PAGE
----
Secretary of State Shenna Bellows’ office released draft rules on May 5 detailing how the agency would review vanity license plates for profanity.
The rule, which uses existing statutory definitions for profanity and obscenity, was authorized by LD 130, which the legislature passed in June 2021. It was subsequently signed into law by Gov. Janet Mills.
The draft rule allows the secretary of state to refuse applications for vanity license plates if they falsely suggest an association with a government agency, duplicate another plate, encourage violence, are profane or obscene, or if they make a derogatory reference to characteristics like race or sexual orientation. The rule would also ban plates that use letters and numbers in a configuration that connote genitalia or sexual acts, or which form slang words, abbreviations, phonetic spellings, or mirror images of words otherwise prohibited, even in a language other than English.
The rule not only allows new vanity plate applications to be reviewed, but also authorizes the secretary of state’s office to review existing plates and recall them if they do not meet the standards.
To ensure “the consistent approval and denial” of applications, the rule also authorizes the Bureau of Motor Vehicles (BMV) to carry out a centralized approval process. Under the process, all vanity plate applications will be reviewed by professional BMV staff.
The rule authorizes the creation of a Vanity Plate Review Committee, to include two BMV staff members, the Director of Vehicle Services. The committee will review any applications flagged as potentially violating the new standards.
The rule also outlines the process by which the committee will review plates flagged as inappropriate. Plates are to be evaluated “from the perspective of an ordinary observer.” The committee can reference commonly used guides, such as dictionaries–including Urban Dictionary. It can also consider foreign language meanings.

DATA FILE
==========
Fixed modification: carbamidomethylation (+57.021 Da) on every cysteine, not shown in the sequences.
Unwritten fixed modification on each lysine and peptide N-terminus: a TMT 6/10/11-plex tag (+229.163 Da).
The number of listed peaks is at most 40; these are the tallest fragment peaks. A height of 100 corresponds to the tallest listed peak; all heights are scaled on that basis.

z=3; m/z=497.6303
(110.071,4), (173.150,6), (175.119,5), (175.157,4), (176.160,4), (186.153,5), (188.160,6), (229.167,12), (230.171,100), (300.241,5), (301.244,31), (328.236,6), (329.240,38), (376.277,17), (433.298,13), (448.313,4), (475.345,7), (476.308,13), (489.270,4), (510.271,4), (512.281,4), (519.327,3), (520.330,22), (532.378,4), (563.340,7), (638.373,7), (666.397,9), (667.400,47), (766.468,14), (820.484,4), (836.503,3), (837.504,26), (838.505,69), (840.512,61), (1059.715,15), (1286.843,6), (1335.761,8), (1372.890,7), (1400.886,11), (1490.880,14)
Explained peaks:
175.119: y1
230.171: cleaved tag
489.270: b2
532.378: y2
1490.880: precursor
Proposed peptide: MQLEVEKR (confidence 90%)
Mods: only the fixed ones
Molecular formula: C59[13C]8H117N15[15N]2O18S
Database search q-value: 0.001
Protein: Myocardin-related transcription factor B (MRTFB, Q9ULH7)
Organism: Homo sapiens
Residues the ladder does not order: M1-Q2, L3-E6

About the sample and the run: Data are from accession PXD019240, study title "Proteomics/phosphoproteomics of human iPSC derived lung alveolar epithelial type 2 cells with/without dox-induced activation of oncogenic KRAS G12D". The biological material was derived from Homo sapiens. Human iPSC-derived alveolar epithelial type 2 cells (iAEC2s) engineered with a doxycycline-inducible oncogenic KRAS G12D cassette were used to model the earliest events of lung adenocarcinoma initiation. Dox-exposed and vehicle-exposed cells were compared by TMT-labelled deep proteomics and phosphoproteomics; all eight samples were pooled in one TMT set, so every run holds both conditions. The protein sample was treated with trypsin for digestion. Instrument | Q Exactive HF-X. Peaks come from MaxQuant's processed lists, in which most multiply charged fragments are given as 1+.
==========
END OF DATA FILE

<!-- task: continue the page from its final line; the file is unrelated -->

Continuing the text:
The committee will also review complaints about plates it receives by the public in order to determine whether a plate should be recalled.
If an application for a vanity plate is denied, or recalled after being found noncompliant, the secretary of state is to inform the plate holder or applicant and provide reason for the decision. In the case of a recall, a registrant can appeal the decision within 14 days of receiving notice.
Vanity plate holders whose license plates are recalled will be issued a new registration at no cost and will have the registration fee for their vanity plates refunded on a prorated basis for any unused full months.
A public hearing on the proposed rule will be held on May 27. Maine residents can submit public comment to the secretary of state’s office related to the proposed rule through June 6.
The rule is likely to draw First Amendment challenges. Bellows attempted to address free speech concerns in a press release announcing the new rules.
“The First Amendment protects your right to have any bumper sticker you want, but it doesn’t force the state to issue official registration plates that subject children in our communities to obscenity or profanity,” said Bellows, who also said profanity on license plates is directly contrary to the public interest. Bellows formerly served as the head of the Maine ACLU, which testified in opposition to LD 130.
“Some people, no doubt, find public references to penises, vaginas, breasts, buttocks, drugs, deities, sex acts, and combinations of the above to be offensive and inconsistent with the kind of state where they wish to live. We do not doubt the sincerity of their feelings on this matter. But, one thing that unites us as a state and as a nation—one of the few things—is our commitment to freedom of expression as a fundamental freedom that is, or ought to be, the birthright of every human being,” said Zachary Heiden, chief counsel of the Maine ACLU, in legislative testimony.
A recent federal court ruling that struck down a similar law in Rhode Island suggests Bellows may be wrong.
In February 2021, a U.S. District Court judge struck down as unconstitutional a Rhode Island law that allowed the Department of Motor Vehicles (DMV) to deny vanity license plates that might “carry connotations offensive to good taste and decency.”
Sean Carroll’s vanity plate was initially approved by the DMV but recalled once the agency realized the configuration of letters could be interpreted as a profanity. With the help of the ACLU or Rhode Island, Carroll sued the state agency on the grounds his free speech was being violated and won.